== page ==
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Saturday, October 8, 2011

Cathedral mania

Crystal Cathedral Ministries of southern California, founded by the Rev. Robert Schuller and seen on television for decades, filed bankruptcy in 2010. Its primary asset is the visually stunning 2,736-seat worship building, designed by acclaimed architect Philip Johnson. The Roman Catholic Diocese of Orange [County] has offered to purchase the building for $53 million.

The Roman Catholic Diocese of Raleigh recently announced plans to erect a new cathedral complex that would cost $75 to 90 million.

Problem is, all churches in the USA are noticing that people under 40 give much less to churches than their parents do. Neither the non-denominational mega-churches nor the Roman Catholic Church is immune. In part the trend reflects reduced income and a lower standard of living; in part it reflects different attitudes toward organized religion. (There seems to be an ongoing hunger, however, for spirituality and ethics.)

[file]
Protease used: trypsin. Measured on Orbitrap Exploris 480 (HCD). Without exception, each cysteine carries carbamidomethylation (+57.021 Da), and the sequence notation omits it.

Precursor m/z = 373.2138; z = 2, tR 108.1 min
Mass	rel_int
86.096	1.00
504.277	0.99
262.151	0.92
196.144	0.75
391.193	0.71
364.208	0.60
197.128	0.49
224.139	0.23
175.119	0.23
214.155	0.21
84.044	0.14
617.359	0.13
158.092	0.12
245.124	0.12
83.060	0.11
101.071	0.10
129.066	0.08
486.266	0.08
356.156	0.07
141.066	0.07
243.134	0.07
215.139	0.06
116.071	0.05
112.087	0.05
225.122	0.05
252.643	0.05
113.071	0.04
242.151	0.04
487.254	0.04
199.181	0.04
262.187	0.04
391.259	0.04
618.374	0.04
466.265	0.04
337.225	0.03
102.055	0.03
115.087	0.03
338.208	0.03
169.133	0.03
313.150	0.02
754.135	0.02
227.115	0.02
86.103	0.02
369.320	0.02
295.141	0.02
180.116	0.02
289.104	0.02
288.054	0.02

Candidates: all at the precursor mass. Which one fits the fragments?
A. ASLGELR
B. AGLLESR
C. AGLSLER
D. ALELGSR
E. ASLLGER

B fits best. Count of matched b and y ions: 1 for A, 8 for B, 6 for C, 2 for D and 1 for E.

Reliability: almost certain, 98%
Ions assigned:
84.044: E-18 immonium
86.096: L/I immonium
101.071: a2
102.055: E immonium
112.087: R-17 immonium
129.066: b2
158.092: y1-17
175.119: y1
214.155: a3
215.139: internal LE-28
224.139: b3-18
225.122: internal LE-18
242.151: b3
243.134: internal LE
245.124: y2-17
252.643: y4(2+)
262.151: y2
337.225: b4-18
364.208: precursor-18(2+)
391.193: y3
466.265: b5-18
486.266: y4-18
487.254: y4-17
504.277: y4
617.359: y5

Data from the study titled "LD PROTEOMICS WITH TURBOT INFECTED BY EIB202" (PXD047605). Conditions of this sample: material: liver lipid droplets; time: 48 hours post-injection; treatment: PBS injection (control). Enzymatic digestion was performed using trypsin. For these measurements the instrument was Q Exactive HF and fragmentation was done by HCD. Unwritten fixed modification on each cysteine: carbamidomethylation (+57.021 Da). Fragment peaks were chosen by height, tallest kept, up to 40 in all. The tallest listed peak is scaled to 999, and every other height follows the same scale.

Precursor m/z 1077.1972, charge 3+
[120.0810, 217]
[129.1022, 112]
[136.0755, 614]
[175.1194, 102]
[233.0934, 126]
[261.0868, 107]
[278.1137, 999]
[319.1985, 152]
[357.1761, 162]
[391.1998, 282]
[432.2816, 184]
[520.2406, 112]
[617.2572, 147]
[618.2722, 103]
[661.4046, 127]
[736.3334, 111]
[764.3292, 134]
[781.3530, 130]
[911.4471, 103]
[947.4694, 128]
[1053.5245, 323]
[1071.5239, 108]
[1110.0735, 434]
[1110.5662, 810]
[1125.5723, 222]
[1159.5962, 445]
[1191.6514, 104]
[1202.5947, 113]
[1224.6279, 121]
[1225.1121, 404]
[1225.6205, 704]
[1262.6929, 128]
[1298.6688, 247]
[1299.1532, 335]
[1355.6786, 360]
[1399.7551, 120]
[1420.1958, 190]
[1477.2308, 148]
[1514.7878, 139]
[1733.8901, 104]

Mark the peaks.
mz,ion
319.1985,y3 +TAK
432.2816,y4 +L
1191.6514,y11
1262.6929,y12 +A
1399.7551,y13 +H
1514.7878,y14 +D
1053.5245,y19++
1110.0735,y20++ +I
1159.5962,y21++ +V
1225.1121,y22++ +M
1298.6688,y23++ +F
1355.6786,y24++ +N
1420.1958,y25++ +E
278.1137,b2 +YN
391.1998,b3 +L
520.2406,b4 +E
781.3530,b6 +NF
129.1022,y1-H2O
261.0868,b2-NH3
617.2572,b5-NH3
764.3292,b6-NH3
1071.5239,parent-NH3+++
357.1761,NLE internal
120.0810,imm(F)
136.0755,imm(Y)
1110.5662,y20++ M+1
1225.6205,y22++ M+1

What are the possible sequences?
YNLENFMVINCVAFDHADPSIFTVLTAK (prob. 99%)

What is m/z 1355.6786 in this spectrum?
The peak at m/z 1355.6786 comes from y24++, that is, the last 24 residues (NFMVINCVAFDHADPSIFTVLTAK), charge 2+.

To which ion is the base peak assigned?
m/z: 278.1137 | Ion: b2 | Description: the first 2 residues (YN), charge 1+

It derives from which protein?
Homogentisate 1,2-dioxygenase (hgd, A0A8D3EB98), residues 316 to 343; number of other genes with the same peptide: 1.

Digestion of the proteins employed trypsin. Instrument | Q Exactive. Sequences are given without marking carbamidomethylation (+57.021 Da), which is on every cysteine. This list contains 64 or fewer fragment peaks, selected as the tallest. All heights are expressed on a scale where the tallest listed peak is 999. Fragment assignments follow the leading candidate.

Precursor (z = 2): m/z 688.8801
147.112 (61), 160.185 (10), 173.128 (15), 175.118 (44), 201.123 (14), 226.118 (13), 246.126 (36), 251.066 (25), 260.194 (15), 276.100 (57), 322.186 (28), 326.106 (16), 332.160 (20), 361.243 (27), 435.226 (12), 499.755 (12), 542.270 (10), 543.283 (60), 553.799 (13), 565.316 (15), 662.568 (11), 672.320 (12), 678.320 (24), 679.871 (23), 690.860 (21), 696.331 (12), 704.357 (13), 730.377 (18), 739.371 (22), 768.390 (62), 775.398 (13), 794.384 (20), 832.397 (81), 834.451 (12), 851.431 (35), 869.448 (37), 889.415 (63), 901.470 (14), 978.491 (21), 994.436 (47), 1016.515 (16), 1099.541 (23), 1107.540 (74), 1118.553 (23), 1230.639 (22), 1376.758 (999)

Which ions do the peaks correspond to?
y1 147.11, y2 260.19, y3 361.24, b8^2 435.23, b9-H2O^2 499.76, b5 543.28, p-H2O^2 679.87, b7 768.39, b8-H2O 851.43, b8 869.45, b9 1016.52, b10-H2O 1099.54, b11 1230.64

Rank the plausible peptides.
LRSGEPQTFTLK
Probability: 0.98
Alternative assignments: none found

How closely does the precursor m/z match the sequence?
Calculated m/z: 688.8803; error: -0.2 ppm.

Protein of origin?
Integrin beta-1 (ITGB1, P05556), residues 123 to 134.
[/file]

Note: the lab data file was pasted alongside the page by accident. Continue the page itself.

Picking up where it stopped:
This trend of declining income will have profound consequences for churches over the next 25 years. In accounting terms, churches with high fixed costs will be squeezed. Many congregations will become "house poor", unable to afford upkeep of their aging 20th-century structures. (I suspect the Crystal Cathedral is a nightmare to maintain.) Hierarchies such as dioceses, for those churches that have them, will come under financial pressure as well. There will be fewer full-time employment opportunities for clergy, whose salaries will fall out of line with expensive seminary educations.

I'm not a prophet of doom; this is simply what's happening. Churches have plenty of time to make adjustments for it, and I'm confident that they will. However, given the trend, one must question the sanity of $50-100 million cathedral projects.